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My father was the victim of physical and emotional domestic abuse, and I'm looking for advice on wha

Discussion in 'Other Family Law Matters' started by RyanFromMassachusetts18, Jan 7, 2020.

  1. RyanFromMassachusetts18

    RyanFromMassachusetts18 Law Topic Starter New Member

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    To preface, I'm an 18 y/o man from Massachusetts, and this incident happened to my 44 y/o father. Earlier today, my brother called me and let my know that my dad had just called him sobbing incoherently, so I dropped everything and tried to contact him. I eventually got through to him and he told me that he was walking around near his home and was in the parking lot of a local convenience store. He was very obviously upset and told me that he had been drinking, so I headed over to pick him up. When I arrived, he broke down in tears and eventually opened up to me after a couple minutes. He said that he and his girlfriend (whom he lives with) had gotten in an argument in the parking lot at a local bank, and when it escalated she hit him "3-5 times with and open hand in the face". We drove around for a couple hours, and he was seriously in a bad emotional state. He added that she often "blew up on him" and had a temper. She was in contact with him throughout this time and said some vile things that I'd rather not repeat about us over text message. These texts did not include further threats, nor did they mention the incident, but they belittled him and disparaged both me and my siblings. I brought him back to the house to grab some things to spend the night in a hotel, and she was in the house at the time. No further argument ensued when he returned home. He had not, to my knowledge, begun drinking before this incident took place.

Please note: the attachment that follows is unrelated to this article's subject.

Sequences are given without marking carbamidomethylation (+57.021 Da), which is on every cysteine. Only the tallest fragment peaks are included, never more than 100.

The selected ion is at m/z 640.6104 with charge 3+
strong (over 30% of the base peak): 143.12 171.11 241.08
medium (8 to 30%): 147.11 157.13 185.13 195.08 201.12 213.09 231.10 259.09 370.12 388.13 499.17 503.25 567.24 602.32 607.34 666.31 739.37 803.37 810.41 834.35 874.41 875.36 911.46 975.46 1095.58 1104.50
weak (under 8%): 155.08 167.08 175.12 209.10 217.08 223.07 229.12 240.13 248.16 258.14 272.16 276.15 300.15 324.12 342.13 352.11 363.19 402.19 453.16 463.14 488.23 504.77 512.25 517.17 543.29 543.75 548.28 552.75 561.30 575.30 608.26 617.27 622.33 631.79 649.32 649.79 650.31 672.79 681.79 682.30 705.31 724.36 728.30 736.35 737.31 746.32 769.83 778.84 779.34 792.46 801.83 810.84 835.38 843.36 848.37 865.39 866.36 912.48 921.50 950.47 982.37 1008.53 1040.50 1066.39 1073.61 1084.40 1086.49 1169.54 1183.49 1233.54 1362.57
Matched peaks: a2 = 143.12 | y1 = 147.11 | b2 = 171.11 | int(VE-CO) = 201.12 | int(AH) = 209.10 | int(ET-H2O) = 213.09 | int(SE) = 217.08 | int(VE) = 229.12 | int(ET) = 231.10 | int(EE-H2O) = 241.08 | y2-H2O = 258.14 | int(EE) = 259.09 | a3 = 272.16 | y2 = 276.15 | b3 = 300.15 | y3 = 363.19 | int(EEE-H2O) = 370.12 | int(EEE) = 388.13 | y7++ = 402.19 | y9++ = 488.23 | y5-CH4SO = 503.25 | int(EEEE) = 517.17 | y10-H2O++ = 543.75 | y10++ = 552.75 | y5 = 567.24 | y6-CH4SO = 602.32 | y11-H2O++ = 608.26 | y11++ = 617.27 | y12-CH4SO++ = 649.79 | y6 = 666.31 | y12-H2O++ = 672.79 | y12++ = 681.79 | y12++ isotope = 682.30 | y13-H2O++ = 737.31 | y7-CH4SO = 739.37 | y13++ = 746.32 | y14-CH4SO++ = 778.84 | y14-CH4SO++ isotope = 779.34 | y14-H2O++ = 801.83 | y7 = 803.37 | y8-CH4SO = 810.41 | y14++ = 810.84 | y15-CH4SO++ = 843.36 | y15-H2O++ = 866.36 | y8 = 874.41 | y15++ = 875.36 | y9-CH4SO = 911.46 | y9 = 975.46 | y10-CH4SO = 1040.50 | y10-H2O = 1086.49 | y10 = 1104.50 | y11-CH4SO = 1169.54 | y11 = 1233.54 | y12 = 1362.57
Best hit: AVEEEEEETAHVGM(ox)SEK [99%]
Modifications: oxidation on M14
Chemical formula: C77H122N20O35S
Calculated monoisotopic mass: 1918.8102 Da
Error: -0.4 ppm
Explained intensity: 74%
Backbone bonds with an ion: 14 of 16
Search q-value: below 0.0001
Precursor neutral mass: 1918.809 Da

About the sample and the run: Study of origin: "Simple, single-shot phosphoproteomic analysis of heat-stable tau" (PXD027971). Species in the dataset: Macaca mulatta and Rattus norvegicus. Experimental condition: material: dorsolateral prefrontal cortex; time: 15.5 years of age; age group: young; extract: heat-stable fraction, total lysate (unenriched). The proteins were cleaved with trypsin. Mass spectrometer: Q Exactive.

Initially, she threatened to call the police on him in what I assume to be an attempt to blackmail him/create a false narrative but they were never contacted. I saw her after the incident when I went to his house to grab a pair of shoes, and she had no visible signs of abuse or distress, and acted as if nothing had happened. I didn't ask her about the incident. I feared that she would try to blame him, and possibly injure herself to support her side of the story, but from what I visually assessed she was in perfect health afterwards My father is a large and muscular man, and therefore did not show any physical markers of the alleged abuse. The location where this occurred was the parking lot of a public bank, and my father and his girlfriend were in a car at the time of the incident. I called the bank today and spoke with a representative, who allowed me to leave a message to the security officer with my name and number. I obliged, and included that I would like to examine the security tape during the approximate time frame of the incident to see if any of it was captured. All in all, it was a deeply traumatic experience and it has been hard for me to cope with having seen him in the emotional state he was.